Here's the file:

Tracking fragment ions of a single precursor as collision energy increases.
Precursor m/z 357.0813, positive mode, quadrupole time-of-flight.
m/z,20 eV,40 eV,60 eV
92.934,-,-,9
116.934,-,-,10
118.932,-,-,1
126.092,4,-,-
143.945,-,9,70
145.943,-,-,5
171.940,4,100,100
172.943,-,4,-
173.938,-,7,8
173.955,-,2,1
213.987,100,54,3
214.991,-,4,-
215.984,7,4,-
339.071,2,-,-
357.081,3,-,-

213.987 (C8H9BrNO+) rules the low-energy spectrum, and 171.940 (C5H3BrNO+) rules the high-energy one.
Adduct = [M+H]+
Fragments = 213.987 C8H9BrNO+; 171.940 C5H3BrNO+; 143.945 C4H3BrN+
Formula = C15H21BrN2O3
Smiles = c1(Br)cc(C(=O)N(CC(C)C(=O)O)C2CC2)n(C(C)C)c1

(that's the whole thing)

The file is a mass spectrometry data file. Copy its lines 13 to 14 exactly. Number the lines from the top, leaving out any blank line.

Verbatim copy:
173.955,-,2,1
213.987,100,54,3